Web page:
author = "Delaney, {S. J.} and Kass, {Philip H} and Quinton Rogers and Fascetti, {Andrea J}",
year = "2003",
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N2 - The objective of the present study was to examine the effect of signalment, body size and diet on plasma taurine and whole blood taurine concentrations. A total of 131 normal dogs consuming commercially prepared dog food had blood drawn 3-5 h post-prandially to be analysed for plasma amino acids and whole blood taurine. Body weight and morphometric measurements of each dog were taken. Plasma and whole blood taurine concentrations were 77 ± 2.1 nmol/ml (mean ± SEM) and 266 ± 5.1 nmol/ml (mean ± SEM), respectively. No effect of age, sex, body weight, body size, or diet was seen on plasma and whole blood taurine concentrations. Mean whole blood taurine concentrations were lower in dogs fed diets containing whole grain rice, rice bran or barley. The lowest whole blood concentrations were seen in dogs fed lamb or lamb meal and rice diets. Plasma methionine and cysteine concentrations were lower in dogs fed diets with animal meals or turkey, and whole grain rice, rice bran or barley. Fifteen of 131 dogs had plasma taurine concentrations lower than, or equal, to the previously reported lowest mean food-deprived plasma taurine concentration in normal dogs of 49 ± 5 nmol/ml (mean ± SEM) (ELLIOTT et al., 2000). These findings support the theory that taurine deficiency in dogs may be related to the consumption of certain dietary ingredients. Scientific and clinical evidence supports the hypothesis that dilated cardiomyopathy is associated with low blood taurine concentration in dogs; therefore, further work is indicated to determine the mechanism by which diet can affect taurine status in dogs.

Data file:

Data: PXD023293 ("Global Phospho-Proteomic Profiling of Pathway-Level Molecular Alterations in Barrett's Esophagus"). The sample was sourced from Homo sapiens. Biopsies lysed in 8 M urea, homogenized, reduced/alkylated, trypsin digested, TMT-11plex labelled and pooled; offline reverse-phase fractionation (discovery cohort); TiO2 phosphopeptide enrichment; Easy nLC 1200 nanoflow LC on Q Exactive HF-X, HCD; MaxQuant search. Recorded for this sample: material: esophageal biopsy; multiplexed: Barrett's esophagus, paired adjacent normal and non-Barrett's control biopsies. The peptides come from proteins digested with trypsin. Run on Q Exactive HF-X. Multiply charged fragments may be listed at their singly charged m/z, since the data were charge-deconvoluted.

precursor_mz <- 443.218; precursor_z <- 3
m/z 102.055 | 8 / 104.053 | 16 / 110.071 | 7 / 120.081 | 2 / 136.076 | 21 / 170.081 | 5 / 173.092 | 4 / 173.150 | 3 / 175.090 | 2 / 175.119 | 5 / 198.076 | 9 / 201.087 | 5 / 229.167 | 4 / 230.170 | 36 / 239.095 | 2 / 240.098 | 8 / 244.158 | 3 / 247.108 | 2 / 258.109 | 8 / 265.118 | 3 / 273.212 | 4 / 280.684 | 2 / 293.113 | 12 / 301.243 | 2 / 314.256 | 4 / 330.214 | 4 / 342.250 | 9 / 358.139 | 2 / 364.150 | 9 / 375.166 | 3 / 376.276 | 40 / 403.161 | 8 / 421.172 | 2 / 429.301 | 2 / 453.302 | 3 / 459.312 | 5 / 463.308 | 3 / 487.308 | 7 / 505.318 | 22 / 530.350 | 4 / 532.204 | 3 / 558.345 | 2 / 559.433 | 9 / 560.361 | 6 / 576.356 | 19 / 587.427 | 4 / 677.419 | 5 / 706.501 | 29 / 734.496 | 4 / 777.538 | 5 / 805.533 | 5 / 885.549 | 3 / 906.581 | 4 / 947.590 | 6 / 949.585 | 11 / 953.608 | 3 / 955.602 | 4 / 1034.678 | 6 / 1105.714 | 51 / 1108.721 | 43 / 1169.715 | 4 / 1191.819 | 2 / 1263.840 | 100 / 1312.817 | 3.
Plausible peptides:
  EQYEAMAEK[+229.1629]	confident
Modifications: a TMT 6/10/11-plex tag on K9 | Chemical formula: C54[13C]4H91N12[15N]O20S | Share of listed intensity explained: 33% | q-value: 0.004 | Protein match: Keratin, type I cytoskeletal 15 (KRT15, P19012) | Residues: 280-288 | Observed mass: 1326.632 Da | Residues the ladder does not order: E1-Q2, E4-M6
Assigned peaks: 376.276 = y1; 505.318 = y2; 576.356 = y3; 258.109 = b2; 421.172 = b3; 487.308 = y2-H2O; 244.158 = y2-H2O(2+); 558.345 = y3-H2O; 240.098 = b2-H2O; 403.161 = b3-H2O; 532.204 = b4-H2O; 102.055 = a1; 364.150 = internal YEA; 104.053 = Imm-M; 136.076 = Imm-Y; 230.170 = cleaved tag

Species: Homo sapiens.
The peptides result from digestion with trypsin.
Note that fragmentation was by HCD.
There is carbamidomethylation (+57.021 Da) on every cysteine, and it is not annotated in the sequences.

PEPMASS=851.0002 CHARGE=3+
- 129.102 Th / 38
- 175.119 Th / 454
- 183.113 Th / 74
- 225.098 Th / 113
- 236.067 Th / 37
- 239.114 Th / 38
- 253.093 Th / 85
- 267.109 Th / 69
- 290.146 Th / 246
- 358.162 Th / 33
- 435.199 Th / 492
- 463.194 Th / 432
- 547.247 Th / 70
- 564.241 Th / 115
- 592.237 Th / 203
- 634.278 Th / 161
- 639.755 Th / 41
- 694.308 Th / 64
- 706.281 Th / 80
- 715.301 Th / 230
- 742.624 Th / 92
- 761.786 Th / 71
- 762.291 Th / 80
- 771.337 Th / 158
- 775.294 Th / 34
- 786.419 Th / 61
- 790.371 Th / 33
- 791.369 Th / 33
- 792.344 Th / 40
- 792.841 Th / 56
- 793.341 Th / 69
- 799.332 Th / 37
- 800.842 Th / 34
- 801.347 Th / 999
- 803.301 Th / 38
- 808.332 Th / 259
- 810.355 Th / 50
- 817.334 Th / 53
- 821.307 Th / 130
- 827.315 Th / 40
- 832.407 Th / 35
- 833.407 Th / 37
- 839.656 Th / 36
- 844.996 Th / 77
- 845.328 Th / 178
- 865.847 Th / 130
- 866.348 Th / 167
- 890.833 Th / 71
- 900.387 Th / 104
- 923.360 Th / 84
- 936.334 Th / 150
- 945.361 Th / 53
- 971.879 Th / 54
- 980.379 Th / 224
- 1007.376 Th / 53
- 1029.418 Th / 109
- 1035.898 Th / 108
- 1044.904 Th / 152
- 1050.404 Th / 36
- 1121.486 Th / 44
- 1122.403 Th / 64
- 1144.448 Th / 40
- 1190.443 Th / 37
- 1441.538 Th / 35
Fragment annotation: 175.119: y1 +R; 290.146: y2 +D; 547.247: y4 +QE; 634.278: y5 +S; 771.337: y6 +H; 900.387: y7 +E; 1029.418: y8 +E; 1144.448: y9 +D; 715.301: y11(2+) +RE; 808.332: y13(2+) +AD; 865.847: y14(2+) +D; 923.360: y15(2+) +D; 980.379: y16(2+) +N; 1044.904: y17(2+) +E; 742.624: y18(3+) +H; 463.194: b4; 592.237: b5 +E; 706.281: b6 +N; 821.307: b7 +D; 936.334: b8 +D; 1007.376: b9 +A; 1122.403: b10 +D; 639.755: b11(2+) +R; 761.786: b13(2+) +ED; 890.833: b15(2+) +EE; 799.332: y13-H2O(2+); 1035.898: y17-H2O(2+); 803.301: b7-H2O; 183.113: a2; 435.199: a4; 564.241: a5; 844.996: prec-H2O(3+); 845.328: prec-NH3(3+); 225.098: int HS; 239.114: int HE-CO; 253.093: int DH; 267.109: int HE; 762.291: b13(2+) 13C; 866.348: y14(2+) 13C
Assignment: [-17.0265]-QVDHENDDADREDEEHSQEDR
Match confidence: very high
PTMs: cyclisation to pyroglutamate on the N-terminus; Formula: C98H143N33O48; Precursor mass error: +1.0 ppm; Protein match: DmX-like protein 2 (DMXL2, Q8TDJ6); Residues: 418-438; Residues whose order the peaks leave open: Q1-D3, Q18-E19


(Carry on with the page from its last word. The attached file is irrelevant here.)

AB - The objective of the present study was to examine the effect of signalment, body size and diet on plasma taurine and whole blood taurine concentrations. A total of 131 normal dogs consuming commercially prepared dog food had blood drawn 3-5 h post-prandially to be analysed for plasma amino acids and whole blood taurine. Body weight and morphometric measurements of each dog were taken. Plasma and whole blood taurine concentrations were 77 ± 2.1 nmol/ml (mean ± SEM) and 266 ± 5.1 nmol/ml (mean ± SEM), respectively. No effect of age, sex, body weight, body size, or diet was seen on plasma and whole blood taurine concentrations. Mean whole blood taurine concentrations were lower in dogs fed diets containing whole grain rice, rice bran or barley. The lowest whole blood concentrations were seen in dogs fed lamb or lamb meal and rice diets. Plasma methionine and cysteine concentrations were lower in dogs fed diets with animal meals or turkey, and whole grain rice, rice bran or barley. Fifteen of 131 dogs had plasma taurine concentrations lower than, or equal, to the previously reported lowest mean food-deprived plasma taurine concentration in normal dogs of 49 ± 5 nmol/ml (mean ± SEM) (ELLIOTT et al., 2000). These findings support the theory that taurine deficiency in dogs may be related to the consumption of certain dietary ingredients. Scientific and clinical evidence supports the hypothesis that dilated cardiomyopathy is associated with low blood taurine concentration in dogs; therefore, further work is indicated to determine the mechanism by which diet can affect taurine status in dogs.